Delhi seemed to close their eyes on the tragedy happening in the high Himalaya, as more important ‘world’ issues had probably to be tackled.
A bunch of notes from the CIA on the infrastructure development in Tibet, as well as the Indian views on the Chinese military deployment, give frightening insight on the Chinese intentions in Tibet and Xinjiang. It was the time when the Aksai Chin road linking the two ‘liberated’ provinces started being built.
In Delhi, very few officers had the courage to call a spade, a spade. Sumul Sinha, who had previously been posted as the Head of the Indian Mission in Lhasa, was one of them. Now serving in the North-East Division of the Ministry of External Affairs, he dare to mention in a note, ‘the Chinese threats on the NEFA’. He would be blasted by a Prime Minister, who still relied on KM Panikkar, now Indian Ambassador in Cairo, to advise him about India’s China policy. Volume I has amply covered this subject.
While the situation in Lhasa and elsewhere in Tibet continued to deteriorate, the strengthening the Indian borders was imperative. For the purpose, an Indian Frontier Administrative Service was created and several ex-Army officers were recruited. This is one of the positive outcomes of the exacerbated tensions on the borders. These remarkable officers performed miracles on the frontiers.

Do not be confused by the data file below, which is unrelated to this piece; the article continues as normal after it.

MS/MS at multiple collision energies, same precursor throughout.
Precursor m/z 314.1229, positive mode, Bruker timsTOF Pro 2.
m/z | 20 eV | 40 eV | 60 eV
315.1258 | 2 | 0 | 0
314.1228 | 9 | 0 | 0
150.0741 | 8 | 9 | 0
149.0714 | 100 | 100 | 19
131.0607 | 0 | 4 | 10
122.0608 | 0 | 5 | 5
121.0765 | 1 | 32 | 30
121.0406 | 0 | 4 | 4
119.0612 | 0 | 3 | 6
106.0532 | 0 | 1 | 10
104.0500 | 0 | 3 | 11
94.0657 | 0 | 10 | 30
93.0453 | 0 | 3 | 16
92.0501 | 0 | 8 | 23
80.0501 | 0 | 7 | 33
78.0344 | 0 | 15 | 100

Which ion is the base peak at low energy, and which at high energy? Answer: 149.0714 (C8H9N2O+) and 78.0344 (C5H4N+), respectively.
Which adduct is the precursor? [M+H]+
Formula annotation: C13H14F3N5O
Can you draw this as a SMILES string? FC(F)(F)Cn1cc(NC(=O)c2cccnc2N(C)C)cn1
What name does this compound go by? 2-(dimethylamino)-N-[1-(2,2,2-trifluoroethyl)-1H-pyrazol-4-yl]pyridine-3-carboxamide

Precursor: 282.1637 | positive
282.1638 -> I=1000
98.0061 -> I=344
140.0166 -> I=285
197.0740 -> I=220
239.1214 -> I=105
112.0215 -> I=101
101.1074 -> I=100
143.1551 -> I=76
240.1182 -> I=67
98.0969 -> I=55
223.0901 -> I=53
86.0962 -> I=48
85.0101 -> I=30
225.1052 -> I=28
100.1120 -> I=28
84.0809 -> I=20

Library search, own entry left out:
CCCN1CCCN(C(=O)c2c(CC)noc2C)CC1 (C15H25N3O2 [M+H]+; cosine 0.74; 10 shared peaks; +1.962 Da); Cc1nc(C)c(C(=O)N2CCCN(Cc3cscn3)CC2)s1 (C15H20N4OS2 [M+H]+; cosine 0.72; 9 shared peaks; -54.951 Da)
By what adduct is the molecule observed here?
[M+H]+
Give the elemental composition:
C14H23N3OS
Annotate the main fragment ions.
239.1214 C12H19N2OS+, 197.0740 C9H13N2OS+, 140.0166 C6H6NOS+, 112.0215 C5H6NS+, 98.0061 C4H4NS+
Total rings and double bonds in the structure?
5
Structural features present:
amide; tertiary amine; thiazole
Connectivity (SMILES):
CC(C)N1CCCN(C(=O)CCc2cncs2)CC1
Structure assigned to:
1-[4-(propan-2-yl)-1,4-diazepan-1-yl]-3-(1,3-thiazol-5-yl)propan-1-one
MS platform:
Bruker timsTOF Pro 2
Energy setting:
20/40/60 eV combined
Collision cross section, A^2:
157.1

Finally, at the end of 1953, negotiations started for a new Agreement with Tibet. The consequences of China’s occupation of Tibet, were to be settled in a couple of weeks; it would take four months to arrive at a settlement …but forgetting the border in the process (Zhou Enlai had said on the first day that only issues ‘ripe for settlement’ would be solved, but nobody understood what he meant). Slowly over the weeks and months, India would give away all its rights in Tibet, getting nothing in return.
The main lesson of this volume is perhaps the narrative of the negotiations themselves, which should become a text book: how negotiations should not be conducted with China.
Further, the fact that the Prime Minister wanted ‘quick results’ did not help. The Chinese negotiators extracted concessions one after another; in many cases, it was plain surrender from the Indian diplomats.
At the end of the ‘talks’, Delhi discovered that the main Indian official dealing with the Chinese, a married man, wanted to marry his Chinese girl friend; he would have to be replaced by the Indian ambassador.
It was a tragic moment of the Indian diplomacy, which has never been acknowledged by the Indian side.
The Volume ends by the terrible floods in Gyantse, which washed away the Indian Trade Agency and killed the Trade Agent and the new Officer Commanding the military Escort. It was a sign that the days of the Indian presence in Tibet were counted.
China would never allow the Agency to be rebuilt despite the Agreement.
The main lesson remains the unnecessary surrender of Indian rights in Tibet.